Next we’ll run our data through a sentiment engine such as Amazon Comprehend. Our goal is to find posts that match our sentiment criteria (for example, negative, positive, or neutral).

With the data evaluated and scored, we can use some open source Markov chain tools to craft tweets from these negative posts. They won’t all be brilliant witticisms espousing our political beliefs, but there will be lots of them and our point will be made.

Our final step is to build and deploy a multifunctional Twitter bot with this easy online instruction set from

Time to Launch an Attack

With your new web-scraping tool, you could look for the lowest prices on that new pair of skis you were thinking about, or you could look for propaganda, fake news, or anything else that might need support to become a trending social media topic.

With your new analysis tools, you can evaluate each piece of content (text or image) and let an AI or statistical machine learning tool-set craft your messages. With your new Twitter bot, you can send just the right number of tweets each day in order to fake Twitter into believing that your bot is a human. Now replicate this a few hundred thousand times.

Can you imagine how much more sophisticated this gets when highly paid professionals do this kind of work? While commanding a bot army may cost you a few hundred to a few thousand dollars per month, this type of troll farm is likely to yield exceptional political results.

There’s More

For bonus points, you can use 100 percent of the mar-tech tools available for hyper-targeted, programmatic advertising to ensure that your messages are reaching the right people at the right places at the right times. Combine troll farms, mar-tech, and AI, and as Mr. Miyagi says, “If do right, no can defense.”

This Is an Arms Race

This is an arms race. It will never end. At the moment, the bad guys (and it is unclear who they are) are winning because the good guys aren’t putting up much of a fight. Facebook, Twitter, Google, and other tier 1 tech companies are trying their best to identify what is real and what is fake, but AI is making it harder and harder to distinguish between a human and a machine.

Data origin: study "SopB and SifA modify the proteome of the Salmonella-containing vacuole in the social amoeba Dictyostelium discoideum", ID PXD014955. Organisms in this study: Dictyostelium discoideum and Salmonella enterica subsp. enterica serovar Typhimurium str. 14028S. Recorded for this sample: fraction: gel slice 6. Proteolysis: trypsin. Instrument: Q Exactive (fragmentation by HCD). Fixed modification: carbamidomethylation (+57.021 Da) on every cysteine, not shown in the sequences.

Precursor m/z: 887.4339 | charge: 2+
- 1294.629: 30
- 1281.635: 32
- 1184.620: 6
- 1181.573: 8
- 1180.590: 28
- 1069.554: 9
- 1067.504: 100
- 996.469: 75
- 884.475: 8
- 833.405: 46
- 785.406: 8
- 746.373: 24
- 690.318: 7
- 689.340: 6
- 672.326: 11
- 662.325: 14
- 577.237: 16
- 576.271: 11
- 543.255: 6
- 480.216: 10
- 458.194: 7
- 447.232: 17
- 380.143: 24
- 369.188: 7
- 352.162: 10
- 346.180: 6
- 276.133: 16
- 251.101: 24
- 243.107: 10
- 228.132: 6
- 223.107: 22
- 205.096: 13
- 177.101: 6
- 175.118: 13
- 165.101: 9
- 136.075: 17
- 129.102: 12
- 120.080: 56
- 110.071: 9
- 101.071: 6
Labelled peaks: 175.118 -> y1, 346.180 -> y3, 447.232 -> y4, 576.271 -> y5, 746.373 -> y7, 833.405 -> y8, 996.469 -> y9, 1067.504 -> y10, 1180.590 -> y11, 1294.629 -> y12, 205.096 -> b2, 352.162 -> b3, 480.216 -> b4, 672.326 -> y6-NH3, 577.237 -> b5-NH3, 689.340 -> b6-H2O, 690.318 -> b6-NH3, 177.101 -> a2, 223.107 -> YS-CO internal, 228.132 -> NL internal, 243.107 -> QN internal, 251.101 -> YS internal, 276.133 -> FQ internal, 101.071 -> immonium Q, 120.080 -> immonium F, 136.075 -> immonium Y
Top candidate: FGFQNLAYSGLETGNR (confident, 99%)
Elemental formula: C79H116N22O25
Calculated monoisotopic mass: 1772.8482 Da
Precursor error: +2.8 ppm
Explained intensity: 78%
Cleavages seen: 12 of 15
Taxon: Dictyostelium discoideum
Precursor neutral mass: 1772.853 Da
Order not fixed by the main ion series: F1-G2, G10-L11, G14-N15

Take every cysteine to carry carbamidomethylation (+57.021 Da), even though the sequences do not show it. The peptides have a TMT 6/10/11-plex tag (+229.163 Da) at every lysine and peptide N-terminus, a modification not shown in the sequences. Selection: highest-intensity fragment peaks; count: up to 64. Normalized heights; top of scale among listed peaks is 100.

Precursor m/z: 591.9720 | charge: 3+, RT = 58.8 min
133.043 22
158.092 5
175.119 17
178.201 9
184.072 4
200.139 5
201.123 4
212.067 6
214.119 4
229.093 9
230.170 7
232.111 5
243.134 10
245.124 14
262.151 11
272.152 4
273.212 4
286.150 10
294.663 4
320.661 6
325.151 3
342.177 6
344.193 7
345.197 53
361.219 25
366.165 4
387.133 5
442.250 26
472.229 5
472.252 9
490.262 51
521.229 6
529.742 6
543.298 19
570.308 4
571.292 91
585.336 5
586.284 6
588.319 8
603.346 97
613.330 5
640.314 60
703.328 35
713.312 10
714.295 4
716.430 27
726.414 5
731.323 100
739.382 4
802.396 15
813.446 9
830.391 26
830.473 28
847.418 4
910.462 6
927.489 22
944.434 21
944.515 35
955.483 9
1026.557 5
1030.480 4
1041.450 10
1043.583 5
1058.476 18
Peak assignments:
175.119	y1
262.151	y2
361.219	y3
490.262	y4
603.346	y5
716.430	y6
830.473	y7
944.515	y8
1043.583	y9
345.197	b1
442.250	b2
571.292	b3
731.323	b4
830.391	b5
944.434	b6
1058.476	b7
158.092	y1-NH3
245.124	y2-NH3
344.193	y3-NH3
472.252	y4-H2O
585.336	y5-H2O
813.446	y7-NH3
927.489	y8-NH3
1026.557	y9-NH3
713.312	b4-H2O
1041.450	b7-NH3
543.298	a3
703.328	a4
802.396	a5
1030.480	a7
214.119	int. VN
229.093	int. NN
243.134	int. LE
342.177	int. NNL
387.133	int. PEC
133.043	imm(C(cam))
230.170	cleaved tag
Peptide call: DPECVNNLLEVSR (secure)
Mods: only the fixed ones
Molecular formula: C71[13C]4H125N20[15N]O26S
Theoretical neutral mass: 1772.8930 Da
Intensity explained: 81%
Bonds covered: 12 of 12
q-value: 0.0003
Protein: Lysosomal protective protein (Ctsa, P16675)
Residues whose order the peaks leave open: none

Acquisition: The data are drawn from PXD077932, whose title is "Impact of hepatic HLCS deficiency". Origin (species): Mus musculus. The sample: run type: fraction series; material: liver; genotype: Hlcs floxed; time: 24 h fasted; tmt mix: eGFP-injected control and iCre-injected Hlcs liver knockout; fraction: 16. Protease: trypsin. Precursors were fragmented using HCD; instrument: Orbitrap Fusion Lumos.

What happens next? It’s time to get serious about this. You now have a good idea of what anyone can do with off-the-shelf technology. Let’s get everyone educated as quickly as possible so we can have substantive discussions about defense. Otherwise, we are doomed to fight an endless war of narrative vs. counternarrative until we enter the post-post-truth era.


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Author’s note: This is not a sponsored post. I am the author of this article and it expresses my own opinions. I am not, nor is my company, receiving compensation for it.

About Shelly Palmer

Shelly Palmer is the Professor of Advanced Media in Residence at Syracuse University’s S.I. Newhouse School of Public Communications and CEO of The Palmer Group, a consulting practice that helps Fortune 500 companies with technology, media and marketing. Named LinkedIn’s “Top Voice in Technology,” he covers tech and business for Good Day New York, is a regular commentator on CNN and writes a popular daily business blog. He's a bestselling author, and the creator of the popular, free online course, Generative AI for Execs. Follow @shellypalmer or visit